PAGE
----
Jim Main's greatest 100: Polly Farmer
When Geelong brought Polly Farmer to Victoria, newspapers had a picnic. Farmer was described as the biggest interstate import since South Melbourne scooped talent Australia-wide in 1932. Even in the 1960s interstate recruiting was regarded as radical, and few clubs were prepared to outlay money for stars. Farmer, however, changed all that. In fact, it could be argued that Farmer's great play was a revelation to talent scouts.
However, it wasn't an overnight climb to success in Victoria for Farmer. He arrived at Kardinia Park in a fanfare of publicity, the arrival drowned only by an injury to a knee in a game against Essendon. Geelong had paid hard cold cash to entice Farmer from East Perth, and it looked as if they had done thelr money cold when Farmer went down clutching his knee. He had torn a cartilage, and Geelong fans didn’t really see the best of the Big Cat until the 1963 season when he swept all before him.
Farmer won Geelong’s best and fairest that year, repeating his success the following year. He was easily their best player and his ruck work revolutionised the game in Victoria. He used his body to get the knock-out, although several opponents claimed he was unfairly tugging at them. However, it was Farmer's handball which really set Victoria alight.
Farmer could whip the ball out to a passing teammate with uncanny accuracy. He practised, practised, practised until his handball (either hand) was as near perfect as he could get it. He used this handball to help fellow Cats like Billy Goggin scorch the earth as they charged downfield. The Cats again became respected for their speedy play, basing much of it on Farmer's slick handball.
Farmer had almost everything as a ruckman. He was a good, if not brilliant mark, a good kick, an expert knock ruckman and the best handpasser the game had seen. He created forward moves from the ruck and it often became a case or beat Farmer and you beat Geelong. The Big Cat was appointed Geelong skipper in 1965, two years after he played a major part in Geelong’s last premiership. He stayed on as captain until the end of the 1967 season, leading the Cats into the Grand Final against Richmond.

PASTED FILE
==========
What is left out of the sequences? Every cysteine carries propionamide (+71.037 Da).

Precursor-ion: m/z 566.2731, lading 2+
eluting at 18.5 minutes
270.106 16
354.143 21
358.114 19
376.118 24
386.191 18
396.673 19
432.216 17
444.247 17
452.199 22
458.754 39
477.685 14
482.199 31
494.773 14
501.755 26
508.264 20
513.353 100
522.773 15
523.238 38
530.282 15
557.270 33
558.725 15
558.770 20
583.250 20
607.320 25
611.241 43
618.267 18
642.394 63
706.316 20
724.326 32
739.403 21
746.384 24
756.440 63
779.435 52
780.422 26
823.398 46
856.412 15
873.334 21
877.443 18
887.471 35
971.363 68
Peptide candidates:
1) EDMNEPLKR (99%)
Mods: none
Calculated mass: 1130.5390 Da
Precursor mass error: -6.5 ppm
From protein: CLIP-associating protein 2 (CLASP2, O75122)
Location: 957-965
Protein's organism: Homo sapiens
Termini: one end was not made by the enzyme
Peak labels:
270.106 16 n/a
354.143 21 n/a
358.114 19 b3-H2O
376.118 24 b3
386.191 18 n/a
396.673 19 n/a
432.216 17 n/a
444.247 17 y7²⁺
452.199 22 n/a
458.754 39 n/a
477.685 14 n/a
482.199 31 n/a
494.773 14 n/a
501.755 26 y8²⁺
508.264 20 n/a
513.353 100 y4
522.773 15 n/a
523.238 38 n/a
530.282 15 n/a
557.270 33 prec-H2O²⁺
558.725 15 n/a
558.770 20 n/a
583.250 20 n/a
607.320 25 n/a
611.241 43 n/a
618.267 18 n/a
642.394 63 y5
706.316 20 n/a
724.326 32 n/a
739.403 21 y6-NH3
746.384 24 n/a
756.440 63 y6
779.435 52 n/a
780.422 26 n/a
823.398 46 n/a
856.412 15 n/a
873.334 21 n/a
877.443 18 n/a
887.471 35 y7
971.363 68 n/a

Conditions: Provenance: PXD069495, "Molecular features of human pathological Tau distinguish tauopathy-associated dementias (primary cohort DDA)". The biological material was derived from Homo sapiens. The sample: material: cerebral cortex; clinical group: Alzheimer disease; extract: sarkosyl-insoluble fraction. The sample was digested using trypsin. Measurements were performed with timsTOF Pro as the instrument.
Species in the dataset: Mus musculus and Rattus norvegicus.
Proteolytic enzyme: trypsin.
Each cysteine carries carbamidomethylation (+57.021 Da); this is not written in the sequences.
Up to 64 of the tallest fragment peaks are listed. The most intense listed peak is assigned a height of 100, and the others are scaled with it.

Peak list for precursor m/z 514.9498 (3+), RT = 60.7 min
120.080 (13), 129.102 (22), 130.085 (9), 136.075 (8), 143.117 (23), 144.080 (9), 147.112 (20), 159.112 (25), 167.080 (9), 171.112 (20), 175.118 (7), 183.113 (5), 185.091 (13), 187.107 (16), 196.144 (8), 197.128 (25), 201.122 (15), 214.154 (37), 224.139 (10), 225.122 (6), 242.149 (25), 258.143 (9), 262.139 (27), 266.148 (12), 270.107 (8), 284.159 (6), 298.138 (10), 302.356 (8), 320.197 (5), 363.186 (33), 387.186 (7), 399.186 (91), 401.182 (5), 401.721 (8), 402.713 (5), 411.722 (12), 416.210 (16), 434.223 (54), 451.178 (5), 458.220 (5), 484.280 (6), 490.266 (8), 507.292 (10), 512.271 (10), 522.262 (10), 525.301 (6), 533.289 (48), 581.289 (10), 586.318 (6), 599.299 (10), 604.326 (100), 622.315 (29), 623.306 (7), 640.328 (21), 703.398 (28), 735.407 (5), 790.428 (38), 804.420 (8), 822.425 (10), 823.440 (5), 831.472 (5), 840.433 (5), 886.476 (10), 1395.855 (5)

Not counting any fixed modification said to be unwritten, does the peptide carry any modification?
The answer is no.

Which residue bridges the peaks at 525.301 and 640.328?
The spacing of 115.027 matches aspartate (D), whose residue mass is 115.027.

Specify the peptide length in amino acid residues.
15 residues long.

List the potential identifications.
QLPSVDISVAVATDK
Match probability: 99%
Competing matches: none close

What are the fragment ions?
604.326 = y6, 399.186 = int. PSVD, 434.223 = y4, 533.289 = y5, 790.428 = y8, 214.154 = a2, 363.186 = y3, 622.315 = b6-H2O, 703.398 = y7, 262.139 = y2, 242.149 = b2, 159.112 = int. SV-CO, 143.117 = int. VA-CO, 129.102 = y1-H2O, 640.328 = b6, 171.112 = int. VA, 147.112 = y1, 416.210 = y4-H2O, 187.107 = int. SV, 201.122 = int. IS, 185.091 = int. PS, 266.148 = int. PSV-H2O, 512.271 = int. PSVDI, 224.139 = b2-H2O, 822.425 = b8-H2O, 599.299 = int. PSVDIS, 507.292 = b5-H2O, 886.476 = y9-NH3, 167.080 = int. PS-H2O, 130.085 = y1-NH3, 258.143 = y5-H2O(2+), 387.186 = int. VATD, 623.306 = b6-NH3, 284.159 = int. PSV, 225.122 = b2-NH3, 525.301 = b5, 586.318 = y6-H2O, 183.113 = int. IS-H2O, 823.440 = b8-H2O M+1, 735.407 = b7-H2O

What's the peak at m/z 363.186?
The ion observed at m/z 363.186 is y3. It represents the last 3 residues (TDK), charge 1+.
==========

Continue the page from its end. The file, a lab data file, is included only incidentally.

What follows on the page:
Farmer played a typically great game that day, but the Tigers were just too good. It was Farmer's last VFL match. He returned to Western Australia the following season as captain-coach of West Perth, who won two flags in three years under him. There he showed all the old Farmer traits. He had made his name in the West as a ruckman with East Perth. He played 176 games for the Royals and didn't leave for Victoria until he was 27. However, Farmer believed in looking after himself physically, and that's why he was able to return to the West so successfully when aged 33. However, after only three years back in the West, he was lured back to Victoria.
It had been said during Farmer's playing stay at Geelong that one day he would return to Kardinia Park to coach the Cats. And Farmer did just that. He returned in 1973 to take over as senior coach. The Cats had finished tenth the previous year, but in Farmer's first year they finished one rung further down the ladder. Geelong, renowned for their infighting, had the blades sharpened for Farmer.
However, he was a hard target to nail, taking the Cats to sixth the following year. Farmer told the Geelong committee that he was team building and that it would be some time before Geelong were a power again. But Geelong failed again in 1975, the Cats almost immediately replacing him with former Hawthorn star Rod Olsson as coach. Olsson took Geelong to fourth place in 1976, and several critics said Farmer would have done just as well. After all, Olsson had David Clarke back after injury and several highly prized recruits to add to Farmer's team of 1975.
Farmer coached in the West in 1976, but his eyes were firmly on the Victorian scene, where he knew he could have succeeded as a coach, given the time and encouragement. He had succeeded enormously as a player and it hurt him deeply to know he hadn't succeeded as a coach in Victoria.
Polly Farmer played 101 games for Geelong between 1962 and 1967. He also played 176 games for East Perth and 79 for West Perth.
This is an excerpt from Australian Rules 100 Greatest Players, by Jim Main. Published by the K.G. Murray Publishing Company in 1977. Click here to read Jim Main's 2013 article, in which he revisited and revised his 100 greatest players.